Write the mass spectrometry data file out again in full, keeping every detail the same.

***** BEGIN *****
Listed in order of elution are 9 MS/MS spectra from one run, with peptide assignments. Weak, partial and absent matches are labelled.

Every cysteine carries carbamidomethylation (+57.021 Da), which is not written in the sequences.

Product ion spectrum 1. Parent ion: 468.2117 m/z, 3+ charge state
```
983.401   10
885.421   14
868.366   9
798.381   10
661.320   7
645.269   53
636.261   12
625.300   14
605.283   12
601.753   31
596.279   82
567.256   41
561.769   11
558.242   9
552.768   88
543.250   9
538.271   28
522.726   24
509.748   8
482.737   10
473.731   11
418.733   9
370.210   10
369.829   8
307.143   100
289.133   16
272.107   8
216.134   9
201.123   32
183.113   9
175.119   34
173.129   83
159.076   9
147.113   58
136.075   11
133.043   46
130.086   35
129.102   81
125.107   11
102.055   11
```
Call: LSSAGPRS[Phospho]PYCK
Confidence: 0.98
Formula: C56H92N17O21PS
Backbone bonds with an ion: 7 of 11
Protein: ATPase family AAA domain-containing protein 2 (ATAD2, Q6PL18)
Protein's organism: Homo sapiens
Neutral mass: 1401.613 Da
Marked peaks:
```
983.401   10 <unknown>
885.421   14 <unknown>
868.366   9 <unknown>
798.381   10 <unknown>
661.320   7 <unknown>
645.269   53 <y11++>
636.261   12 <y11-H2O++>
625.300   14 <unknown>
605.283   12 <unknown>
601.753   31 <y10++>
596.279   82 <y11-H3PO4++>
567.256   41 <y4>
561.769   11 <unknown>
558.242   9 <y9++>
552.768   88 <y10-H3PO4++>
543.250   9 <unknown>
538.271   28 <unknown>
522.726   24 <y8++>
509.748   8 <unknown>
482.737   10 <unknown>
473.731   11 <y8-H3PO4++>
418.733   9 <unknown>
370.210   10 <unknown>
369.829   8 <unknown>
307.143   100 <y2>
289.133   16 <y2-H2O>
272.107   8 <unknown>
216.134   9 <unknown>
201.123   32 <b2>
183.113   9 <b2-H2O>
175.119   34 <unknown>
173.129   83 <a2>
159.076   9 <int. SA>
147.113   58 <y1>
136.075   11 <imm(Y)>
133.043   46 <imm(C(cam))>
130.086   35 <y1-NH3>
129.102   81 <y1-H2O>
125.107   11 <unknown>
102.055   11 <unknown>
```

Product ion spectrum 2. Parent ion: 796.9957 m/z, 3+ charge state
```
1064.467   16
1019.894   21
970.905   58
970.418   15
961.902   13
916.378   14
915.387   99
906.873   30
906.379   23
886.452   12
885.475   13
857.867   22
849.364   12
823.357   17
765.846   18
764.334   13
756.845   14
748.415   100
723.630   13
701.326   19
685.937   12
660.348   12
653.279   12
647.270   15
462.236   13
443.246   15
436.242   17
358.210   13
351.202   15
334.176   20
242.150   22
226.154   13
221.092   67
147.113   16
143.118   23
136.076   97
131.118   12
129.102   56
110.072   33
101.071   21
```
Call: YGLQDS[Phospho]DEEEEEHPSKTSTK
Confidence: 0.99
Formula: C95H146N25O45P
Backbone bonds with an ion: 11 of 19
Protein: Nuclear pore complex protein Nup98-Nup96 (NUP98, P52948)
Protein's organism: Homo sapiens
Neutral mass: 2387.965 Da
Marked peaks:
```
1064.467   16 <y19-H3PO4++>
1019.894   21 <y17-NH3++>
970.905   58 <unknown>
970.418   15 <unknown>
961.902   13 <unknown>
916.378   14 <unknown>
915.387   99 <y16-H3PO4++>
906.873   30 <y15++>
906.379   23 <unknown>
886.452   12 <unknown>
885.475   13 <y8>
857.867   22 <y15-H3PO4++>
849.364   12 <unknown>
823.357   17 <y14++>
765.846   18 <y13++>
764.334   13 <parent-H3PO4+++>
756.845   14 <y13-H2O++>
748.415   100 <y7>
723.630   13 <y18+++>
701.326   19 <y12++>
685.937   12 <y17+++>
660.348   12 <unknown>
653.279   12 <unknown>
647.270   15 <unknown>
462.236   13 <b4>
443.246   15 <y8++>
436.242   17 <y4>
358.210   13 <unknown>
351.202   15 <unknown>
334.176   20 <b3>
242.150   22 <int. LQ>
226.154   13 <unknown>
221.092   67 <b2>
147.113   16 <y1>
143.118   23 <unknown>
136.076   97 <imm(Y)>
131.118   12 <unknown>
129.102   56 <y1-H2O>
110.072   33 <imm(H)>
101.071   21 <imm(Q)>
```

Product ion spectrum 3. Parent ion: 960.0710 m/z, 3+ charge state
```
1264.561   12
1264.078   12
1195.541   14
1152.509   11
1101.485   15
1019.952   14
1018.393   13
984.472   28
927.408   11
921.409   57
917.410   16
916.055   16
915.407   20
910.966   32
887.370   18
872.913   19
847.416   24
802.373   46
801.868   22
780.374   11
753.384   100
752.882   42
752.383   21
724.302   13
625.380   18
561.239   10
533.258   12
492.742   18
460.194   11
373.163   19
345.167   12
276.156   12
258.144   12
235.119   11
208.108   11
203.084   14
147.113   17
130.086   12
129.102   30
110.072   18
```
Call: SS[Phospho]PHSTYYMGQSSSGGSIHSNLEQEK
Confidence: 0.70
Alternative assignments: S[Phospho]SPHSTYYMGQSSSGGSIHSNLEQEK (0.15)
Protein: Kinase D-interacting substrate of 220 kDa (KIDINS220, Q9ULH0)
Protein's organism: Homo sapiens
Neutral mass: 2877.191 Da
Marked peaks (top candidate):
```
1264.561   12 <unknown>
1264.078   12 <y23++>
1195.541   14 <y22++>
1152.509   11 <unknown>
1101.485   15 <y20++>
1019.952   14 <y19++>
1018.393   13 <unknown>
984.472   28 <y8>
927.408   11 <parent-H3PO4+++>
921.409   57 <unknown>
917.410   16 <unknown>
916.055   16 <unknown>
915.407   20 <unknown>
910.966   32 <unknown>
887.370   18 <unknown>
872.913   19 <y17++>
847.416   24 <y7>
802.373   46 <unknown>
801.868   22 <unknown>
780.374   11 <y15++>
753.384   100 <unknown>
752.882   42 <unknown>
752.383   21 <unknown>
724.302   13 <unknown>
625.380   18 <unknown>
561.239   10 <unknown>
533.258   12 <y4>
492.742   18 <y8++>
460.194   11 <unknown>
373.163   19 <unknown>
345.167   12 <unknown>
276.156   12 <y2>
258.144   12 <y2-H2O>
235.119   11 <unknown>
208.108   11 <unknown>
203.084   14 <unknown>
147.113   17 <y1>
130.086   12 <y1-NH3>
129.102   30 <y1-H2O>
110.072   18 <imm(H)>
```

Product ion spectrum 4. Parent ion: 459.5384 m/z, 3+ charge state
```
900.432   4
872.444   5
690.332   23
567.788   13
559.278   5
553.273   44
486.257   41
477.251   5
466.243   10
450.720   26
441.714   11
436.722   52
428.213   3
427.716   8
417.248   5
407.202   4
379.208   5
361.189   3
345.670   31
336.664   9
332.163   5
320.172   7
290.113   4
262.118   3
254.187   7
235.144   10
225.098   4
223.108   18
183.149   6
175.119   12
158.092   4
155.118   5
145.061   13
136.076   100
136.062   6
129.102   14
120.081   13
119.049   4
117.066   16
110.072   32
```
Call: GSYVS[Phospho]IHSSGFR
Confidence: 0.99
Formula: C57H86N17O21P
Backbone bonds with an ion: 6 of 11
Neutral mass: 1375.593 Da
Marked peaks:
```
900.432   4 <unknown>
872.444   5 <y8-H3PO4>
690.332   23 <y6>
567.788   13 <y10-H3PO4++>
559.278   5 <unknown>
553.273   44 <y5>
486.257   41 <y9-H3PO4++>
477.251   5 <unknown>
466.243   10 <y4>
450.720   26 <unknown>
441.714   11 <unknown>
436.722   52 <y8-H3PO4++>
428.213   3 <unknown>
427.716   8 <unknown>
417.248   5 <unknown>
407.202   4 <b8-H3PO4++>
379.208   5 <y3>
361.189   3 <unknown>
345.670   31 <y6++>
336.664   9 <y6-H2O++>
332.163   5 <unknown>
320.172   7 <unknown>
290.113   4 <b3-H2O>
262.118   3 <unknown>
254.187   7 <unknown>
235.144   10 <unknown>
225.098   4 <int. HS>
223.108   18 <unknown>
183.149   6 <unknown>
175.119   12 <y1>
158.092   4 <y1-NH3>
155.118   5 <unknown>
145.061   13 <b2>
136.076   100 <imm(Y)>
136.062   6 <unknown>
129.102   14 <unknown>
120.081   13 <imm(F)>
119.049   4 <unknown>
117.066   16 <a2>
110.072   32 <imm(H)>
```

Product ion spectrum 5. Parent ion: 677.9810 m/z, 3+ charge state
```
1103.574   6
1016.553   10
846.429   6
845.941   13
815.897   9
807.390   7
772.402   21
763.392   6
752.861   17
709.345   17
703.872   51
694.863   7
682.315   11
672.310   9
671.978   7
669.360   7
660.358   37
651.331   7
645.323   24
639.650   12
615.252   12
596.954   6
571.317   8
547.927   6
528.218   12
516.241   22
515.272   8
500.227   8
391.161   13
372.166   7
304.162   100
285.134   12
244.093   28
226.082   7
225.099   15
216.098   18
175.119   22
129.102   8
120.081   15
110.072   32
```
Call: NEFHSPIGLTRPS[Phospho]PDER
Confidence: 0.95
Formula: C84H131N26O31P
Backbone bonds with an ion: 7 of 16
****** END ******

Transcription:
Listed in order of elution are 9 MS/MS spectra from one run, with peptide assignments. Weak, partial and absent matches are labelled.

Every cysteine carries carbamidomethylation (+57.021 Da), which is not written in the sequences.

Product ion spectrum 1. Parent ion: 468.2117 m/z, 3+ charge state
```
983.401   10
885.421   14
868.366   9
798.381   10
661.320   7
645.269   53
636.261   12
625.300   14
605.283   12
601.753   31
596.279   82
567.256   41
561.769   11
558.242   9
552.768   88
543.250   9
538.271   28
522.726   24
509.748   8
482.737   10
473.731   11
418.733   9
370.210   10
369.829   8
307.143   100
289.133   16
272.107   8
216.134   9
201.123   32
183.113   9
175.119   34
173.129   83
159.076   9
147.113   58
136.075   11
133.043   46
130.086   35
129.102   81
125.107   11
102.055   11
```
Call: LSSAGPRS[Phospho]PYCK
Confidence: 0.98
Formula: C56H92N17O21PS
Backbone bonds with an ion: 7 of 11
Protein: ATPase family AAA domain-containing protein 2 (ATAD2, Q6PL18)
Protein's organism: Homo sapiens
Neutral mass: 1401.613 Da
Marked peaks:
```
983.401   10 <unknown>
885.421   14 <unknown>
868.366   9 <unknown>
798.381   10 <unknown>
661.320   7 <unknown>
645.269   53 <y11++>
636.261   12 <y11-H2O++>
625.300   14 <unknown>
605.283   12 <unknown>
601.753   31 <y10++>
596.279   82 <y11-H3PO4++>
567.256   41 <y4>
561.769   11 <unknown>
558.242   9 <y9++>
552.768   88 <y10-H3PO4++>
543.250   9 <unknown>
538.271   28 <unknown>
522.726   24 <y8++>
509.748   8 <unknown>
482.737   10 <unknown>
473.731   11 <y8-H3PO4++>
418.733   9 <unknown>
370.210   10 <unknown>
369.829   8 <unknown>
307.143   100 <y2>
289.133   16 <y2-H2O>
272.107   8 <unknown>
216.134   9 <unknown>
201.123   32 <b2>
183.113   9 <b2-H2O>
175.119   34 <unknown>
173.129   83 <a2>
159.076   9 <int. SA>
147.113   58 <y1>
136.075   11 <imm(Y)>
133.043   46 <imm(C(cam))>
130.086   35 <y1-NH3>
129.102   81 <y1-H2O>
125.107   11 <unknown>
102.055   11 <unknown>
```

Product ion spectrum 2. Parent ion: 796.9957 m/z, 3+ charge state
```
1064.467   16
1019.894   21
970.905   58
970.418   15
961.902   13
916.378   14
915.387   99
906.873   30
906.379   23
886.452   12
885.475   13
857.867   22
849.364   12
823.357   17
765.846   18
764.334   13
756.845   14
748.415   100
723.630   13
701.326   19
685.937   12
660.348   12
653.279   12
647.270   15
462.236   13
443.246   15
436.242   17
358.210   13
351.202   15
334.176   20
242.150   22
226.154   13
221.092   67
147.113   16
143.118   23
136.076   97
131.118   12
129.102   56
110.072   33
101.071   21
```
Call: YGLQDS[Phospho]DEEEEEHPSKTSTK
Confidence: 0.99
Formula: C95H146N25O45P
Backbone bonds with an ion: 11 of 19
Protein: Nuclear pore complex protein Nup98-Nup96 (NUP98, P52948)
Protein's organism: Homo sapiens
Neutral mass: 2387.965 Da
Marked peaks:
```
1064.467   16 <y19-H3PO4++>
1019.894   21 <y17-NH3++>
970.905   58 <unknown>
970.418   15 <unknown>
961.902   13 <unknown>
916.378   14 <unknown>
915.387   99 <y16-H3PO4++>
906.873   30 <y15++>
906.379   23 <unknown>
886.452   12 <unknown>
885.475   13 <y8>
857.867   22 <y15-H3PO4++>
849.364   12 <unknown>
823.357   17 <y14++>
765.846   18 <y13++>
764.334   13 <parent-H3PO4+++>
756.845   14 <y13-H2O++>
748.415   100 <y7>
723.630   13 <y18+++>
701.326   19 <y12++>
685.937   12 <y17+++>
660.348   12 <unknown>
653.279   12 <unknown>
647.270   15 <unknown>
462.236   13 <b4>
443.246   15 <y8++>
436.242   17 <y4>
358.210   13 <unknown>
351.202   15 <unknown>
334.176   20 <b3>
242.150   22 <int. LQ>
226.154   13 <unknown>
221.092   67 <b2>
147.113   16 <y1>
143.118   23 <unknown>
136.076   97 <imm(Y)>
131.118   12 <unknown>
129.102   56 <y1-H2O>
110.072   33 <imm(H)>
101.071   21 <imm(Q)>
```

Product ion spectrum 3. Parent ion: 960.0710 m/z, 3+ charge state
```
1264.561   12
1264.078   12
1195.541   14
1152.509   11
1101.485   15
1019.952   14
1018.393   13
984.472   28
927.408   11
921.409   57
917.410   16
916.055   16
915.407   20
910.966   32
887.370   18
872.913   19
847.416   24
802.373   46
801.868   22
780.374   11
753.384   100
752.882   42
752.383   21
724.302   13
625.380   18
561.239   10
533.258   12
492.742   18
460.194   11
373.163   19
345.167   12
276.156   12
258.144   12
235.119   11
208.108   11
203.084   14
147.113   17
130.086   12
129.102   30
110.072   18
```
Call: SS[Phospho]PHSTYYMGQSSSGGSIHSNLEQEK
Confidence: 0.70
Alternative assignments: S[Phospho]SPHSTYYMGQSSSGGSIHSNLEQEK (0.15)
Protein: Kinase D-interacting substrate of 220 kDa (KIDINS220, Q9ULH0)
Protein's organism: Homo sapiens
Neutral mass: 2877.191 Da
Marked peaks (top candidate):
```
1264.561   12 <unknown>
1264.078   12 <y23++>
1195.541   14 <y22++>
1152.509   11 <unknown>
1101.485   15 <y20++>
1019.952   14 <y19++>
1018.393   13 <unknown>
984.472   28 <y8>
927.408   11 <parent-H3PO4+++>
921.409   57 <unknown>
917.410   16 <unknown>
916.055   16 <unknown>
915.407   20 <unknown>
910.966   32 <unknown>
887.370   18 <unknown>
872.913   19 <y17++>
847.416   24 <y7>
802.373   46 <unknown>
801.868   22 <unknown>
780.374   11 <y15++>
753.384   100 <unknown>
752.882   42 <unknown>
752.383   21 <unknown>
724.302   13 <unknown>
625.380   18 <unknown>
561.239   10 <unknown>
533.258   12 <y4>
492.742   18 <y8++>
460.194   11 <unknown>
373.163   19 <unknown>
345.167   12 <unknown>
276.156   12 <y2>
258.144   12 <y2-H2O>
235.119   11 <unknown>
208.108   11 <unknown>
203.084   14 <unknown>
147.113   17 <y1>
130.086   12 <y1-NH3>
129.102   30 <y1-H2O>
110.072   18 <imm(H)>
```

Product ion spectrum 4. Parent ion: 459.5384 m/z, 3+ charge state
```
900.432   4
872.444   5
690.332   23
567.788   13
559.278   5
553.273   44
486.257   41
477.251   5
466.243   10
450.720   26
441.714   11
436.722   52
428.213   3
427.716   8
417.248   5
407.202   4
379.208   5
361.189   3
345.670   31
336.664   9
332.163   5
320.172   7
290.113   4
262.118   3
254.187   7
235.144   10
225.098   4
223.108   18
183.149   6
175.119   12
158.092   4
155.118   5
145.061   13
136.076   100
136.062   6
129.102   14
120.081   13
119.049   4
117.066   16
110.072   32
```
Call: GSYVS[Phospho]IHSSGFR
Confidence: 0.99
Formula: C57H86N17O21P
Backbone bonds with an ion: 6 of 11
Neutral mass: 1375.593 Da
Marked peaks:
```
900.432   4 <unknown>
872.444   5 <y8-H3PO4>
690.332   23 <y6>
567.788   13 <y10-H3PO4++>
559.278   5 <unknown>
553.273   44 <y5>
486.257   41 <y9-H3PO4++>
477.251   5 <unknown>
466.243   10 <y4>
450.720   26 <unknown>
441.714   11 <unknown>
436.722   52 <y8-H3PO4++>
428.213   3 <unknown>
427.716   8 <unknown>
417.248   5 <unknown>
407.202   4 <b8-H3PO4++>
379.208   5 <y3>
361.189   3 <unknown>
345.670   31 <y6++>
336.664   9 <y6-H2O++>
332.163   5 <unknown>
320.172   7 <unknown>
290.113   4 <b3-H2O>
262.118   3 <unknown>
254.187   7 <unknown>
235.144   10 <unknown>
225.098   4 <int. HS>
223.108   18 <unknown>
183.149   6 <unknown>
175.119   12 <y1>
158.092   4 <y1-NH3>
155.118   5 <unknown>
145.061   13 <b2>
136.076   100 <imm(Y)>
136.062   6 <unknown>
129.102   14 <unknown>
120.081   13 <imm(F)>
119.049   4 <unknown>
117.066   16 <a2>
110.072   32 <imm(H)>
```

Product ion spectrum 5. Parent ion: 677.9810 m/z, 3+ charge state
```
1103.574   6
1016.553   10
846.429   6
845.941   13
815.897   9
807.390   7
772.402   21
763.392   6
752.861   17
709.345   17
703.872   51
694.863   7
682.315   11
672.310   9
671.978   7
669.360   7
660.358   37
651.331   7
645.323   24
639.650   12
615.252   12
596.954   6
571.317   8
547.927   6
528.218   12
516.241   22
515.272   8
500.227   8
391.161   13
372.166   7
304.162   100
285.134   12
244.093   28
226.082   7
225.099   15
216.098   18
175.119   22
129.102   8
120.081   15
110.072   32
```
Call: NEFHSPIGLTRPS[Phospho]PDER
Confidence: 0.95
Formula: C84H131N26O31P
Backbone bonds with an ion: 7 of 16